A system of nomenclature developed to formally distinguish personnel based on their place of origin. Germanic units would have the "SS" prefix, while non-Germanic units were designated with the "Waffen" prefix to their names. The formations with non-German volunteers of Germanic background were officially named Freiwilligen (volunteer) (Scandinavians, Dutch, and Flemish), while the units of ethnic Germans born outside the Reich were known as Volksdeutsche and their members were from satellite countries. These were organized into independent legions and had the designation Waffen attached to their names for formal identification. In addition, the German SS Division Wiking included recruits from Denmark, Norway, Sweden, and Estonia throughout its history. The number of SS recruits from Sweden and Switzerland was only several hundred men. Despite manpower shortages, the Waffen-SS was still based on the racist ideology of Nazism, thereby ethnic Poles were specifically barred from the formations due to them being looked upon as "subhumans".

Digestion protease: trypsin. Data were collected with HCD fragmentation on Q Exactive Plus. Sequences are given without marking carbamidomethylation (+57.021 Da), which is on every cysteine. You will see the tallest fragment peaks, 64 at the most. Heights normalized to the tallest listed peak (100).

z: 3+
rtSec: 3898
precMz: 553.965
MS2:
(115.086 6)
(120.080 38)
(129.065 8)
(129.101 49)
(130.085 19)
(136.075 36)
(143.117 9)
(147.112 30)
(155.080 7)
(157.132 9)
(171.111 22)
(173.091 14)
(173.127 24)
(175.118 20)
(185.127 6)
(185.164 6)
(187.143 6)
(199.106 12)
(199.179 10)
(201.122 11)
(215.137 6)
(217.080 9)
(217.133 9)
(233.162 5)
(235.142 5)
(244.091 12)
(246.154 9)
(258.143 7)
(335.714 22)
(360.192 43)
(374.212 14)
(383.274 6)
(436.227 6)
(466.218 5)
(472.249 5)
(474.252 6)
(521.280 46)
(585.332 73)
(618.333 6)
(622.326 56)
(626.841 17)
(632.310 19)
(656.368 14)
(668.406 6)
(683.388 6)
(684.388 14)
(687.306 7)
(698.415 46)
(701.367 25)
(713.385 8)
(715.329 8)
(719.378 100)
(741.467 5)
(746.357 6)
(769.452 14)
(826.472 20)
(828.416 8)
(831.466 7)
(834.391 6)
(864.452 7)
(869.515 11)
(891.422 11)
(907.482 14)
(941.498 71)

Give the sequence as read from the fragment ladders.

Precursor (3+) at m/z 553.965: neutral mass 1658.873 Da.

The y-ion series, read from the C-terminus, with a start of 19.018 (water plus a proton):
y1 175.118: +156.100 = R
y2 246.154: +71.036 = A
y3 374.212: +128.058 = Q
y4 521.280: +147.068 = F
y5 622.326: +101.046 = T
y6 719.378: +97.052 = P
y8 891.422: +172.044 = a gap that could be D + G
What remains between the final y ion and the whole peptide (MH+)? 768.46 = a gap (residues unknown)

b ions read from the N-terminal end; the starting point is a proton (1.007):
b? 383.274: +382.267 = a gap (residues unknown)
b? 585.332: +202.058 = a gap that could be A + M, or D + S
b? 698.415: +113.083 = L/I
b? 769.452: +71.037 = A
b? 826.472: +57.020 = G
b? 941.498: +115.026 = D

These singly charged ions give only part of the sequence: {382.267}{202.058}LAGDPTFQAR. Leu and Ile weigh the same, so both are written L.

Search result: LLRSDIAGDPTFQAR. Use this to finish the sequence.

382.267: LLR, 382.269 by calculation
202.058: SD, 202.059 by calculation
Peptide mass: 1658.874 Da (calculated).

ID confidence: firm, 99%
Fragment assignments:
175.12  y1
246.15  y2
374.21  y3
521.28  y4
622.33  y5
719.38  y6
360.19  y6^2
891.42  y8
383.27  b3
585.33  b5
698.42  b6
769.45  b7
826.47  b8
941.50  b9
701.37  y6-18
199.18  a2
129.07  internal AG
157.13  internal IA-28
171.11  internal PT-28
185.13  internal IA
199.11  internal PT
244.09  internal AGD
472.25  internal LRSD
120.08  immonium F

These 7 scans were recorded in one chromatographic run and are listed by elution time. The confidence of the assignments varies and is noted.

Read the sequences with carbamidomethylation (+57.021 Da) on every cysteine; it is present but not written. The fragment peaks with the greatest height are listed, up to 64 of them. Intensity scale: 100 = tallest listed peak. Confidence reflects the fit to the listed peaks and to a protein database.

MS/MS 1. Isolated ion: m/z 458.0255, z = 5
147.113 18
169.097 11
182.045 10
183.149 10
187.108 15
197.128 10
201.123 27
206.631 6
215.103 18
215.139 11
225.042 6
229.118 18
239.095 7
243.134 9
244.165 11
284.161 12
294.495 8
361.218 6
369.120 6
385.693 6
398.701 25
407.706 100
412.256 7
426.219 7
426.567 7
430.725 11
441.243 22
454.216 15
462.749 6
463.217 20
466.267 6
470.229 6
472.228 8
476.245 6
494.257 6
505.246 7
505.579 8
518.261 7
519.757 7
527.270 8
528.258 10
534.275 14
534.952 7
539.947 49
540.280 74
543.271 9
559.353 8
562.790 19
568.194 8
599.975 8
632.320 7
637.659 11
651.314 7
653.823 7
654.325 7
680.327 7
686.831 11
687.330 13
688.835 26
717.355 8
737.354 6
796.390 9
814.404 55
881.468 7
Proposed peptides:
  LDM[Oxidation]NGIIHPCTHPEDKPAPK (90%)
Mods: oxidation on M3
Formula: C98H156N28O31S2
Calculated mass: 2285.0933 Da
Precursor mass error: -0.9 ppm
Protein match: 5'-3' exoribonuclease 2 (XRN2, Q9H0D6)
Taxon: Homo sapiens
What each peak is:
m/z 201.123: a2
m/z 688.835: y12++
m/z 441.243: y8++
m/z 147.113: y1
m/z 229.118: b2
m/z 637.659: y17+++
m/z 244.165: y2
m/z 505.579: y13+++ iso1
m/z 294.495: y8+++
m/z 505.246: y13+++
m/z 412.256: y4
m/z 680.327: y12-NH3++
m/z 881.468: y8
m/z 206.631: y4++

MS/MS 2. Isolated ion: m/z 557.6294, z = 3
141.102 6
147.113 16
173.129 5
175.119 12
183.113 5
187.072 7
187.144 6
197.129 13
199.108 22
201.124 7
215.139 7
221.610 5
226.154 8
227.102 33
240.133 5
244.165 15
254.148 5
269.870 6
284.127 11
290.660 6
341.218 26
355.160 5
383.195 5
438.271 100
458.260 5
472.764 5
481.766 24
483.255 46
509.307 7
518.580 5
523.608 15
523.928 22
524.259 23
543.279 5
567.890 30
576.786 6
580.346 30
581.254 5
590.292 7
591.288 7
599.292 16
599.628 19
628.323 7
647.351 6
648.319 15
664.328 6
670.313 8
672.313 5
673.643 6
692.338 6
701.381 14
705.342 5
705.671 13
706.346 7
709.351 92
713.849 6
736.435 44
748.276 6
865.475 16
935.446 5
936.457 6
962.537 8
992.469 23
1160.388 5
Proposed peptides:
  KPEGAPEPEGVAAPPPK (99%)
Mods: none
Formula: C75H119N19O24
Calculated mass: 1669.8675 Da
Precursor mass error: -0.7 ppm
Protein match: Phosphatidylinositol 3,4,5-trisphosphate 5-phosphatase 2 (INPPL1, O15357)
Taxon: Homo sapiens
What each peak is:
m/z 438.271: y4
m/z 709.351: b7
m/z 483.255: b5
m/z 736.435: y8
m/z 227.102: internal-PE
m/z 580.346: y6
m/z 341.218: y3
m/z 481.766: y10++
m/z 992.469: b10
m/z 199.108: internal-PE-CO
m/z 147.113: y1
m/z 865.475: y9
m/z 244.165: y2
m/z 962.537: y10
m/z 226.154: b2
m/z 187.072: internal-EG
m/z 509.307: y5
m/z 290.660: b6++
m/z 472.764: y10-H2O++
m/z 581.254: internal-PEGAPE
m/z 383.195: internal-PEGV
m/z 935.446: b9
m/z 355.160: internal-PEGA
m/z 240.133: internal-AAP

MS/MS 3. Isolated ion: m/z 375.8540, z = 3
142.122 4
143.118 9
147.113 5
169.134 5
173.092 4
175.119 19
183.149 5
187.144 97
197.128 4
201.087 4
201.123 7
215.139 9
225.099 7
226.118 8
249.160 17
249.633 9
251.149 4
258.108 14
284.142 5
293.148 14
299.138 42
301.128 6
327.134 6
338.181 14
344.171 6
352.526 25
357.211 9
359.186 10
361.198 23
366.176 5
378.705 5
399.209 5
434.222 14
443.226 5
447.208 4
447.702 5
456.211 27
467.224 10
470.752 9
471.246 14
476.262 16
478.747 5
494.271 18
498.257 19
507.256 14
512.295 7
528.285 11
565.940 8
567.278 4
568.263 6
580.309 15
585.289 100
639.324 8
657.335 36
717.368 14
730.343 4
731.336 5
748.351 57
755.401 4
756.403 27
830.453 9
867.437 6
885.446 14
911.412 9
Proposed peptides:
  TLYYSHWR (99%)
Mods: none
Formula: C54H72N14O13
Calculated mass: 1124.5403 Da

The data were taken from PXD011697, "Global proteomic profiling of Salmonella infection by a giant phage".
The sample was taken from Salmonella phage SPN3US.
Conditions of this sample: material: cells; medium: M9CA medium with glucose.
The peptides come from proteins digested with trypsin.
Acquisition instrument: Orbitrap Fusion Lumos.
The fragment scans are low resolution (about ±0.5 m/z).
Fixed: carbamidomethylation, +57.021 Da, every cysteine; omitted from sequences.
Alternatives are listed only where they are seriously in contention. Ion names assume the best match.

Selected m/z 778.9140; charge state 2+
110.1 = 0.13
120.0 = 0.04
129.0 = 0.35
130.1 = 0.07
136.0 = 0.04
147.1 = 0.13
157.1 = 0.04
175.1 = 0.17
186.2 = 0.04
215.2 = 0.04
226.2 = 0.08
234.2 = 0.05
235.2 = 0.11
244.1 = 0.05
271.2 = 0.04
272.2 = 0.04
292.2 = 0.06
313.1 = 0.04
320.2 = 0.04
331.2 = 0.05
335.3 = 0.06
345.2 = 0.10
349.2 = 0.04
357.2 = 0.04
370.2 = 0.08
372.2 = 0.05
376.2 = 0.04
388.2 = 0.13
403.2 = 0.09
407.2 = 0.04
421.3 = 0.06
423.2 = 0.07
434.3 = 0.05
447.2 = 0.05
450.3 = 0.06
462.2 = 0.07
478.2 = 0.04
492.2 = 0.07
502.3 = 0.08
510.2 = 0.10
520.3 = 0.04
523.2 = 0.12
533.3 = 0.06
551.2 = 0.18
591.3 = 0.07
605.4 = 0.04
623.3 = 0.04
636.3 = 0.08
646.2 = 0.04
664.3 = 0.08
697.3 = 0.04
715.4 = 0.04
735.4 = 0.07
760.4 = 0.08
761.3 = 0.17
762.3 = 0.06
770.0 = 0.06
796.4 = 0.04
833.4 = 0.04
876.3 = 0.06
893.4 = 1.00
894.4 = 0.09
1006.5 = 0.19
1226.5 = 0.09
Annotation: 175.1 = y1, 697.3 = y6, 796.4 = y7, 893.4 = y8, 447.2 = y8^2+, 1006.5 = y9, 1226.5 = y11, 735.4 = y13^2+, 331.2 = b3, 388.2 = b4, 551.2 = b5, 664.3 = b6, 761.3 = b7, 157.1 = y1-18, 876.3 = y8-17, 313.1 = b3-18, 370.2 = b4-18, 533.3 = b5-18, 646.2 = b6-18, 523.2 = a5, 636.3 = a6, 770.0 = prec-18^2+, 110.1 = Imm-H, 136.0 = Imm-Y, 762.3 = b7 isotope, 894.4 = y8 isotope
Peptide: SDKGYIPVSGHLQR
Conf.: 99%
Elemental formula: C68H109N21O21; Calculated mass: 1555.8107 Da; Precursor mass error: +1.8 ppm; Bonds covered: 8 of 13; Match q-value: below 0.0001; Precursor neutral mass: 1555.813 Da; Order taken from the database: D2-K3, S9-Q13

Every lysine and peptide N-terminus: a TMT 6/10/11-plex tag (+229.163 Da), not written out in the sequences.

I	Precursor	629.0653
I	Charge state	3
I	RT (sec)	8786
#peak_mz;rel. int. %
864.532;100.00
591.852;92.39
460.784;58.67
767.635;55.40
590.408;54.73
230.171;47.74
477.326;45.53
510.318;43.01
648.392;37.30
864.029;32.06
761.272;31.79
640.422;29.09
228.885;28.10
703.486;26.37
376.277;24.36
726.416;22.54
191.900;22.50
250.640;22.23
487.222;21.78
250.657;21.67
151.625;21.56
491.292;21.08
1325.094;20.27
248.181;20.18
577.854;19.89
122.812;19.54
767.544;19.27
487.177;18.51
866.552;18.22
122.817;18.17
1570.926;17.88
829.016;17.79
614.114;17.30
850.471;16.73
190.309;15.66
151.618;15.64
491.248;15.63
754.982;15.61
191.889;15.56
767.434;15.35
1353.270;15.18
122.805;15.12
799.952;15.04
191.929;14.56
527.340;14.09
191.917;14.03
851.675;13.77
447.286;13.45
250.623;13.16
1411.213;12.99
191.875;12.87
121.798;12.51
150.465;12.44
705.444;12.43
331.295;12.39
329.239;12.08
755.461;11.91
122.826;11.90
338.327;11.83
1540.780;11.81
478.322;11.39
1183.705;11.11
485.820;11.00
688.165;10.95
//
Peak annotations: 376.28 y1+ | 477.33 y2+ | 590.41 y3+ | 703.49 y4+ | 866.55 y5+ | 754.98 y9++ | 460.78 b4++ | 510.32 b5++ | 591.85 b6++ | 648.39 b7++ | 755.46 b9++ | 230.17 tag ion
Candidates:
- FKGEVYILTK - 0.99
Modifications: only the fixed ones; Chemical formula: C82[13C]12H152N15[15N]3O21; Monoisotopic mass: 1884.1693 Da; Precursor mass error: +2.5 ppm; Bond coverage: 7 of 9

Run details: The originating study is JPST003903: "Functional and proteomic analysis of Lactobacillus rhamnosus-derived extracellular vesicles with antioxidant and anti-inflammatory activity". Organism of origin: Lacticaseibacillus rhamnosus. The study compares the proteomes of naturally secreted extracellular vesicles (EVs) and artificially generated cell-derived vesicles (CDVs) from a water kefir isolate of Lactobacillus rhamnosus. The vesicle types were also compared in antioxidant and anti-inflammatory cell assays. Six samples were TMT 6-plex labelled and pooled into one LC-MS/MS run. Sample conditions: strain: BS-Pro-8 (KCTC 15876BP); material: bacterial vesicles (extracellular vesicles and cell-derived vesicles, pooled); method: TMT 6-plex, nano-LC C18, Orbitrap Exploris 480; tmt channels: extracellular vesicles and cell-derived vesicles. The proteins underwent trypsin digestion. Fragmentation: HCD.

During the Nuremberg Trials, the Waffen-SS was declared a criminal organization for its major involvement in war crimes and for being an "integral part" of the SS. Conscript units, however, were not deemed to be criminal as these individuals had no choice in becoming members. A number of volunteers were executed, while others were tried and imprisoned by their countries. Still others either lived in exile or returned to their homeland.
Walloon leader Léon Degrelle escaped to Spain, where, despite being sentenced to death in absentia by the Belgian authorities, he lived in exile until his death in 1994. Some 146 Baltic soldiers from Latvia, Lithuania and Estonia who fought against Soviets and escaped to Sweden were extradited to the Soviet Union in 1946.
The men of the XV SS Cossack Corps found themselves in Austria at the end of the war and surrendered to British troops. Though they were given assurances that they would not be repatriated, the Cossack prisoners of war were nonetheless returned to the Soviet Union. Many were executed for treason.